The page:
Posted on: 19 April 2017
Getting out of an unhappy marriage will cost you on average anywhere from $15,000 to $20,000. If you are already having financial woes or if your former partner is bad with finances, the process of getting a divorce can absolutely ruin your credit. With help from a divorce attorney, you can protect your credit and watch over your finances. Your attorney will also help you keep track of your assets and your debts and also determine how they should be divided in the divorce. In the meantime, most divorce attorneys will recommend that you implement the following 3 tips.
Open Up Your Own Bank Accounts
If you haven't opened up your own bank account already, now is the time to do so. You definitely don't want your finances to still be mixed with your former partner or things can get complicated. Have your employer deposit your income to the new bank account, so that you have your own funds to work with. If you're concerned that your former partner might start spending money in the joint account, ask your divorce lawyer whether you can move half of the money in the joint account into your own account. Now is also a good time to open up your own credit card. It's time to build credit.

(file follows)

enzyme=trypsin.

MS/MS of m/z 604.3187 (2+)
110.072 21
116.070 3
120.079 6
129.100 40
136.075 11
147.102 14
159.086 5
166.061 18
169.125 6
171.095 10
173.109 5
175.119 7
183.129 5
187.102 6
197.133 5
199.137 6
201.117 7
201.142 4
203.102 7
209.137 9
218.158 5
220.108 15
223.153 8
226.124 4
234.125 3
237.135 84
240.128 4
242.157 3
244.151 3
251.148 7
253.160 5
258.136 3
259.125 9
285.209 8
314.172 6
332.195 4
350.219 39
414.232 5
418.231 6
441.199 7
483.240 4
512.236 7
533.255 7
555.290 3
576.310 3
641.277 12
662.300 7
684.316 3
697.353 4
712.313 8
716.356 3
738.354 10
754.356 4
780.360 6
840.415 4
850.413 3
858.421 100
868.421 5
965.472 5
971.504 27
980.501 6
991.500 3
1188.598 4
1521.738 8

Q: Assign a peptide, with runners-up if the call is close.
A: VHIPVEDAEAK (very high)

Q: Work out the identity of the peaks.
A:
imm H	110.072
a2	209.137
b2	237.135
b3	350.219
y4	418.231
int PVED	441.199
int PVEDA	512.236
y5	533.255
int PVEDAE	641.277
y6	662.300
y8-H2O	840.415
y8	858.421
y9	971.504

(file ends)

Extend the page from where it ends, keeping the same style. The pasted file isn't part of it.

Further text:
Close Joint Accounts and Settle with Creditors
Any joint accounts that you have in you and your partner's name should be closed. This is especially true for joint credit accounts. It will help simplify the division of debt and assets later on in the divorce proceedings. If you owe a balance on the account, your divorce attorney can help you negotiate a settlement with the creditors. Your divorce attorney will want to collect and keep any letters that the creditors send you stating that the accounts have been closed and paid in full.
Freeze Accounts that Can't Be Closed
You might not be able to close all accounts. Some accounts with larger balances might be left open. In which case, your attorney can send a letter to the creditors asking for the accounts to be frozen. This prevents anyone from accumulating more debt on the account. Your attorney can then take a look at the invoice to determine how this debt should be divided between you and your former spouse.
Getting a divorce doesn't necessarily have to ruin your credit. Although your finances might be jumbled up for a bit, a divorce attorney can help you get everything back in order again. They can help you determine your financial position during the divorce and protect you financially.Share